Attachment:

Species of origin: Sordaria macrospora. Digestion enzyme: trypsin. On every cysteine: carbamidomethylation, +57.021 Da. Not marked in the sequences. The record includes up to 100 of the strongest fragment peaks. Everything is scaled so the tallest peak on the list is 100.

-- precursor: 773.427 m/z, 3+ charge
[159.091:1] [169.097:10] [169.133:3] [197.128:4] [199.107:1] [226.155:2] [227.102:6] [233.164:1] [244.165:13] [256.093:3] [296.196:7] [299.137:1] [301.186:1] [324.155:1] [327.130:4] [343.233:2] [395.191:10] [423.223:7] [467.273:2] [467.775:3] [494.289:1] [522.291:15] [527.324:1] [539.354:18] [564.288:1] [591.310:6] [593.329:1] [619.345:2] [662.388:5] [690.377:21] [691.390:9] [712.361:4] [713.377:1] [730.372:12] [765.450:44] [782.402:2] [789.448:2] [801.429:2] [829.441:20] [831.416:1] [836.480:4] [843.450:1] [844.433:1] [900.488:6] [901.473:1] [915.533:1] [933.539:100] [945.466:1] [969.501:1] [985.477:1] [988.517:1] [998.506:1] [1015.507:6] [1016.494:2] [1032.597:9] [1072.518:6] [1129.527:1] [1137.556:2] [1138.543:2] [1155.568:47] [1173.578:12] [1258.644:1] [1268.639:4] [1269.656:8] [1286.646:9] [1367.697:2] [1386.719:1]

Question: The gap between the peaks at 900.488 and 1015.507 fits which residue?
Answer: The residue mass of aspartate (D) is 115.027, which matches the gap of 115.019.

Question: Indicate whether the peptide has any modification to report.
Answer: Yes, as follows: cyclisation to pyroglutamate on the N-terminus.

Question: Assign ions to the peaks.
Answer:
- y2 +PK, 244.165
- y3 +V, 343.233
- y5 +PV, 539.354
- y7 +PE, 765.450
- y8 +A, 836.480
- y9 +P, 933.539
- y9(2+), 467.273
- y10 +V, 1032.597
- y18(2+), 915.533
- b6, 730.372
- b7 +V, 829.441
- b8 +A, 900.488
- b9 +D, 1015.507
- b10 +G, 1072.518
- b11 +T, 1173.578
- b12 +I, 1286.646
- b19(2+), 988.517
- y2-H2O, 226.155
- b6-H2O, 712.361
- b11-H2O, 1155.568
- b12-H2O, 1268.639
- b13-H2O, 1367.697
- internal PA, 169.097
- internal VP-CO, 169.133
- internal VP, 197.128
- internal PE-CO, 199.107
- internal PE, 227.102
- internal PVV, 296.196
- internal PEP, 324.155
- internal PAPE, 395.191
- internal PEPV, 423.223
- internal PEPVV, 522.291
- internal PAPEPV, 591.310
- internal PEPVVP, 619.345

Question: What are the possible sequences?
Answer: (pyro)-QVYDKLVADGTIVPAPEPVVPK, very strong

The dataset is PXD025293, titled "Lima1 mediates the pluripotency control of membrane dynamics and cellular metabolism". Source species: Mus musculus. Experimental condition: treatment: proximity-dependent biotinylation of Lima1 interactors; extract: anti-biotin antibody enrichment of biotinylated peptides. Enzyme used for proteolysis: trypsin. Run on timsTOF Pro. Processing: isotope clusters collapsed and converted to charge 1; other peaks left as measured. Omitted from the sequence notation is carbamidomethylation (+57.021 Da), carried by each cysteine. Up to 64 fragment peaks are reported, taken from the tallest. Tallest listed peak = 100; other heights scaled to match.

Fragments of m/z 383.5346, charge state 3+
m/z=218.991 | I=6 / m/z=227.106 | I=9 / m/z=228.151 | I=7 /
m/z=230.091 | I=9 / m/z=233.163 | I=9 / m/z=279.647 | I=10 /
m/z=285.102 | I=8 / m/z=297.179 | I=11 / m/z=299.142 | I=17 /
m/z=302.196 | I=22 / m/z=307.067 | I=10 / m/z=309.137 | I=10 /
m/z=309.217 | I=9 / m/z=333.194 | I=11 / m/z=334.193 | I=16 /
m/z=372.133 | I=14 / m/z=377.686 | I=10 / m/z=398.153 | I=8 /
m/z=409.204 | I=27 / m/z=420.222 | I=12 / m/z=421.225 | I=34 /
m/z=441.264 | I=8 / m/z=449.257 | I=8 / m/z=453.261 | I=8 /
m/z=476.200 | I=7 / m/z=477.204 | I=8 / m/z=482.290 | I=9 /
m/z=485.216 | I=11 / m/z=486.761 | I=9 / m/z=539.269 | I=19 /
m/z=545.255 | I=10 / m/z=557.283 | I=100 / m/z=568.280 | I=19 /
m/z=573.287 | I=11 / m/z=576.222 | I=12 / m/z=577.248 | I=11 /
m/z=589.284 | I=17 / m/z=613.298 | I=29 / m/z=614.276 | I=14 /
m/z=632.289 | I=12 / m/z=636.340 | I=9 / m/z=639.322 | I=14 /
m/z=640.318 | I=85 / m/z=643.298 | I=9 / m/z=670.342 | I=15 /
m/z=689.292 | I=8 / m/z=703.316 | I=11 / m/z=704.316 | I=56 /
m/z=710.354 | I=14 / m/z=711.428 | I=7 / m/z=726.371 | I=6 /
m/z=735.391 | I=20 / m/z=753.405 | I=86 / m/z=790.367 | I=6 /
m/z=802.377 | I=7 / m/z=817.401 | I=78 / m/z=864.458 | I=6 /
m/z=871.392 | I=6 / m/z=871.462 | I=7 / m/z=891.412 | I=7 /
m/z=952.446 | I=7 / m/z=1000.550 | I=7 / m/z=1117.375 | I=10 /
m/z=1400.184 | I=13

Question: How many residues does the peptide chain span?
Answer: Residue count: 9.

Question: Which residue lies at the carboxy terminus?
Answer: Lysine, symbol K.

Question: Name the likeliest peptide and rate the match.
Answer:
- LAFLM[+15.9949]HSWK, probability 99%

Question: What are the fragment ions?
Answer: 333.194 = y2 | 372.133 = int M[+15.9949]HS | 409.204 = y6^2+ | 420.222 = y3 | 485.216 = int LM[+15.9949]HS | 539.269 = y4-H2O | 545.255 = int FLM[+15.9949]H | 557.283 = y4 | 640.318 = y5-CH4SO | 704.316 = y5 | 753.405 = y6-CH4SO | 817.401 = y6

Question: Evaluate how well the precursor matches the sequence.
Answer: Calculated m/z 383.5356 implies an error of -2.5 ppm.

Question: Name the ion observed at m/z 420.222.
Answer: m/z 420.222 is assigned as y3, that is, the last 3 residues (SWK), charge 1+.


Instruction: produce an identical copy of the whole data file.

Species of origin: Sordaria macrospora. Digestion enzyme: trypsin. On every cysteine: carbamidomethylation, +57.021 Da. Not marked in the sequences. The record includes up to 100 of the strongest fragment peaks. Everything is scaled so the tallest peak on the list is 100.

-- precursor: 773.427 m/z, 3+ charge
[159.091:1] [169.097:10] [169.133:3] [197.128:4] [199.107:1] [226.155:2] [227.102:6] [233.164:1] [244.165:13] [256.093:3] [296.196:7] [299.137:1] [301.186:1] [324.155:1] [327.130:4] [343.233:2] [395.191:10] [423.223:7] [467.273:2] [467.775:3] [494.289:1] [522.291:15] [527.324:1] [539.354:18] [564.288:1] [591.310:6] [593.329:1] [619.345:2] [662.388:5] [690.377:21] [691.390:9] [712.361:4] [713.377:1] [730.372:12] [765.450:44] [782.402:2] [789.448:2] [801.429:2] [829.441:20] [831.416:1] [836.480:4] [843.450:1] [844.433:1] [900.488:6] [901.473:1] [915.533:1] [933.539:100] [945.466:1] [969.501:1] [985.477:1] [988.517:1] [998.506:1] [1015.507:6] [1016.494:2] [1032.597:9] [1072.518:6] [1129.527:1] [1137.556:2] [1138.543:2] [1155.568:47] [1173.578:12] [1258.644:1] [1268.639:4] [1269.656:8] [1286.646:9] [1367.697:2] [1386.719:1]

Question: The gap between the peaks at 900.488 and 1015.507 fits which residue?
Answer: The residue mass of aspartate (D) is 115.027, which matches the gap of 115.019.

Question: Indicate whether the peptide has any modification to report.
Answer: Yes, as follows: cyclisation to pyroglutamate on the N-terminus.

Question: Assign ions to the peaks.
Answer:
- y2 +PK, 244.165
- y3 +V, 343.233
- y5 +PV, 539.354
- y7 +PE, 765.450
- y8 +A, 836.480
- y9 +P, 933.539
- y9(2+), 467.273
- y10 +V, 1032.597
- y18(2+), 915.533
- b6, 730.372
- b7 +V, 829.441
- b8 +A, 900.488
- b9 +D, 1015.507
- b10 +G, 1072.518
- b11 +T, 1173.578
- b12 +I, 1286.646
- b19(2+), 988.517
- y2-H2O, 226.155
- b6-H2O, 712.361
- b11-H2O, 1155.568
- b12-H2O, 1268.639
- b13-H2O, 1367.697
- internal PA, 169.097
- internal VP-CO, 169.133
- internal VP, 197.128
- internal PE-CO, 199.107
- internal PE, 227.102
- internal PVV, 296.196
- internal PEP, 324.155
- internal PAPE, 395.191
- internal PEPV, 423.223
- internal PEPVV, 522.291
- internal PAPEPV, 591.310
- internal PEPVVP, 619.345

Question: What are the possible sequences?
Answer: (pyro)-QVYDKLVADGTIVPAPEPVVPK, very strong

The dataset is PXD025293, titled "Lima1 mediates the pluripotency control of membrane dynamics and cellular metabolism". Source species: Mus musculus. Experimental condition: treatment: proximity-dependent biotinylation of Lima1 interactors; extract: anti-biotin antibody enrichment of biotinylated peptides. Enzyme used for proteolysis: trypsin. Run on timsTOF Pro. Processing: isotope clusters collapsed and converted to charge 1; other peaks left as measured. Omitted from the sequence notation is carbamidomethylation (+57.021 Da), carried by each cysteine. Up to 64 fragment peaks are reported, taken from the tallest. Tallest listed peak = 100; other heights scaled to match.

Fragments of m/z 383.5346, charge state 3+
m/z=218.991 | I=6 / m/z=227.106 | I=9 / m/z=228.151 | I=7 /
m/z=230.091 | I=9 / m/z=233.163 | I=9 / m/z=279.647 | I=10 /
m/z=285.102 | I=8 / m/z=297.179 | I=11 / m/z=299.142 | I=17 /
m/z=302.196 | I=22 / m/z=307.067 | I=10 / m/z=309.137 | I=10 /
m/z=309.217 | I=9 / m/z=333.194 | I=11 / m/z=334.193 | I=16 /
m/z=372.133 | I=14 / m/z=377.686 | I=10 / m/z=398.153 | I=8 /
m/z=409.204 | I=27 / m/z=420.222 | I=12 / m/z=421.225 | I=34 /
m/z=441.264 | I=8 / m/z=449.257 | I=8 / m/z=453.261 | I=8 /
m/z=476.200 | I=7 / m/z=477.204 | I=8 / m/z=482.290 | I=9 /
m/z=485.216 | I=11 / m/z=486.761 | I=9 / m/z=539.269 | I=19 /
m/z=545.255 | I=10 / m/z=557.283 | I=100 / m/z=568.280 | I=19 /
m/z=573.287 | I=11 / m/z=576.222 | I=12 / m/z=577.248 | I=11 /
m/z=589.284 | I=17 / m/z=613.298 | I=29 / m/z=614.276 | I=14 /
m/z=632.289 | I=12 / m/z=636.340 | I=9 / m/z=639.322 | I=14 /
m/z=640.318 | I=85 / m/z=643.298 | I=9 / m/z=670.342 | I=15 /
m/z=689.292 | I=8 / m/z=703.316 | I=11 / m/z=704.316 | I=56 /
m/z=710.354 | I=14 / m/z=711.428 | I=7 / m/z=726.371 | I=6 /
m/z=735.391 | I=20 / m/z=753.405 | I=86 / m/z=790.367 | I=6 /
m/z=802.377 | I=7 / m/z=817.401 | I=78 / m/z=864.458 | I=6 /
m/z=871.392 | I=6 / m/z=871.462 | I=7 / m/z=891.412 | I=7 /
m/z=952.446 | I=7 / m/z=1000.550 | I=7 / m/z=1117.375 | I=10 /
m/z=1400.184 | I=13

Question: How many residues does the peptide chain span?
Answer: Residue count: 9.

Question: Which residue lies at the carboxy terminus?
Answer: Lysine, symbol K.

Question: Name the likeliest peptide and rate the match.
Answer:
- LAFLM[+15.9949]HSWK, probability 99%

Question: What are the fragment ions?
Answer: 333.194 = y2 | 372.133 = int M[+15.9949]HS | 409.204 = y6^2+ | 420.222 = y3 | 485.216 = int LM[+15.9949]HS | 539.269 = y4-H2O | 545.255 = int FLM[+15.9949]H | 557.283 = y4 | 640.318 = y5-CH4SO | 704.316 = y5 | 753.405 = y6-CH4SO | 817.401 = y6

Question: Evaluate how well the precursor matches the sequence.
Answer: Calculated m/z 383.5356 implies an error of -2.5 ppm.

Question: Name the ion observed at m/z 420.222.
Answer: m/z 420.222 is assigned as y3, that is, the last 3 residues (SWK), charge 1+.